On the other hand, Chairman of the Concord Center parliamentary faction Janis Urbanovics noted in an interview with Izvestia that such statements are in line with the general trend of the West’s anti-Russian dogma.
"This trend can be observed not only in the media sphere. It can also be seen, for instance, in sports and the energy sector. All that can only lead to greater tensions between the ‘big West’ (EU-NATO) and Russia," the lawmaker said.
According to Yury Zhuravlev, head of Latvia’s Russian-language PIK radio station, the Latvian government’s plans to restrict instruction in Russian have driven thousands of people to the streets in Riga (on November 16, 2017). In his view, the potential attack on Russian media outlets is bound to whip up even larger protests.
While Russia’s Gazprom energy giant has announced an increase in gas exports to countries in the target region of Turkish Stream, the pipeline currently under construction, the US Department of State has spoken out against the project. Experts interviewed by Nezavisimaya Gazeta pointed to both the political and economic implications of this move. Washington seems to be clearing the European market for supplies of its liquefied natural gas (LNG), and the US is beginning to beef up its presence in new markets, even in Turkey itself.
According to Valery Nesterov, a Sberbank Investment Research analyst, long before anti-Russian sanctions were imposed, "US representatives constantly visited the Balkans and Greece cranking up political pressure to stop Russian export projects from being implemented." "At that time, the spotlight was on Nabucco vs South Stream. Nabucco has long become history, and other projects have emerged. Still, South Stream has never been implemented either, it was replaced by Turkish Stream. That being said, the policy has not changed substantially here. The US continues to squeeze in on the pipeline projects," he explained.
Nikita Isayev, Director of the Institute for Contemporary Economy, has noted that "for the US, gas deliveries to Europe are a key tool to put pressure on Europe."
Meanwhile, Alexander Sobko, analyst at the Skolkovo Business School Business Center, believes both factors could be behind Washington’s desire to block Turkish Stream. "There are a lot of gas liquefaction projects in the US, which cannot be implemented because of the absence of long-term contracts on purchasing LNG. Given these circumstances, the US is interested in finding new customers," the expert said.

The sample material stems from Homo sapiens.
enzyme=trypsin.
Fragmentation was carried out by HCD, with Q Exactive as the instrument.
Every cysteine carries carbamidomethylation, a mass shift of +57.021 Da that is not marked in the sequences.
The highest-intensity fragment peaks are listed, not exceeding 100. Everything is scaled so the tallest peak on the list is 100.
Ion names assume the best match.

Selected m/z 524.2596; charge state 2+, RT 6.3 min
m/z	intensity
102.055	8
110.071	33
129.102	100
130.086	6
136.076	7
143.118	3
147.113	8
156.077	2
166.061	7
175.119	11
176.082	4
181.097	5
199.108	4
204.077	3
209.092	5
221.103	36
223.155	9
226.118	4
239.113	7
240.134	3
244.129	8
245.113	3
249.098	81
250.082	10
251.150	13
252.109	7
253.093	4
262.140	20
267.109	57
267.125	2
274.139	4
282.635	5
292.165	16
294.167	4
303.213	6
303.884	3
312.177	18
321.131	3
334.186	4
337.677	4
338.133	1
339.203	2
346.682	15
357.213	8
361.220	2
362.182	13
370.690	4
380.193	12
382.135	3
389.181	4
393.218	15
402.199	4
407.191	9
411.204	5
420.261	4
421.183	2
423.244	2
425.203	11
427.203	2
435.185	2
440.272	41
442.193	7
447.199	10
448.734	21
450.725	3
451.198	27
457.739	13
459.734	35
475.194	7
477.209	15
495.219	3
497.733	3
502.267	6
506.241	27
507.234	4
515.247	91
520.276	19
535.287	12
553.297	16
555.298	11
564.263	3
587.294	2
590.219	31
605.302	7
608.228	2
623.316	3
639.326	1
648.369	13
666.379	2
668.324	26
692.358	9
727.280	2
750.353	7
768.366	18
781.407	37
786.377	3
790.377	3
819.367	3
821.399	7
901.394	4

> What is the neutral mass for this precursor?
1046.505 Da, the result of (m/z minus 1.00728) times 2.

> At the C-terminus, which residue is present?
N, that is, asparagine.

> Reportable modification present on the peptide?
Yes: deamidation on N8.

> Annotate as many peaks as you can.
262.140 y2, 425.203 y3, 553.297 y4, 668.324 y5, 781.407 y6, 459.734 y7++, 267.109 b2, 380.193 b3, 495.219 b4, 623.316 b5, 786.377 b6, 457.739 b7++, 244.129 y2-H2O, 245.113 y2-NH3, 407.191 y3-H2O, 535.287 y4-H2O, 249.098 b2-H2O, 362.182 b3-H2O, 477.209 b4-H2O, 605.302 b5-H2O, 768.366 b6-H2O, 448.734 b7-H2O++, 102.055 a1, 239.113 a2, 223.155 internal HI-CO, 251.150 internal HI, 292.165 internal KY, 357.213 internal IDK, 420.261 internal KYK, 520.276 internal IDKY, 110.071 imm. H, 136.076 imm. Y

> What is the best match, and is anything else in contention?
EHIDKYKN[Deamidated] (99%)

Tensions between Kazakhstan and Kyrgyzstan have begun to cool down, as Kazakh officials decided to open the state border with Kyrgyzstan after a month and a half of tightened control. This breakthrough was reached just a week after the inauguration of Kyrgyz President Sooronbay Jeenbekov, Kommersant writes.
The diplomatic spat between Astana and Bishkek began in September, when Kyrgyz opposition candidate for president, entrepreneur Omurbek Babanov, who has close ties with Kazakhstan met with President Nursultan Nazarbayev. During the meeting, Nazarbayev noted that the Central Asian neighbor needed "a young president." Then Kyrgyz President Almazbek Atambayev construed this remark as an attempt to meddle in the electoral process.
However, at a meeting in Minsk on November 30, Nazarbayev and Kyrgyzstan’s President-elect Sooronbay Jeenbekov discussed a reconciliation roadmap signed by representatives of the two countries in Astana on December 2.
Russian expert on Central Asia Arkady Dubnov warned in an interview with the paper that, if the parties "fail to implement the roadmap, the border could be tightened again."
Kazakh political scientist Dosym Satpayev likewise stressed that "opening the border is not a solution to the problem." "Rather, it is a manifestation of Astana’s political will," he said.
According to Bishkek-based political analyst Valentin Bogatyrev, "the fact that the issue was resolved so quickly indicates that the heart of the matter was the personal relationship between Atambayev and Nazarbayev." "The fact that Jeenbekov is Atambayev’s successor only confirms this version. Astana wants to stress that Atambayev is so odious that it is much easier to come to terms even with people who are close to him."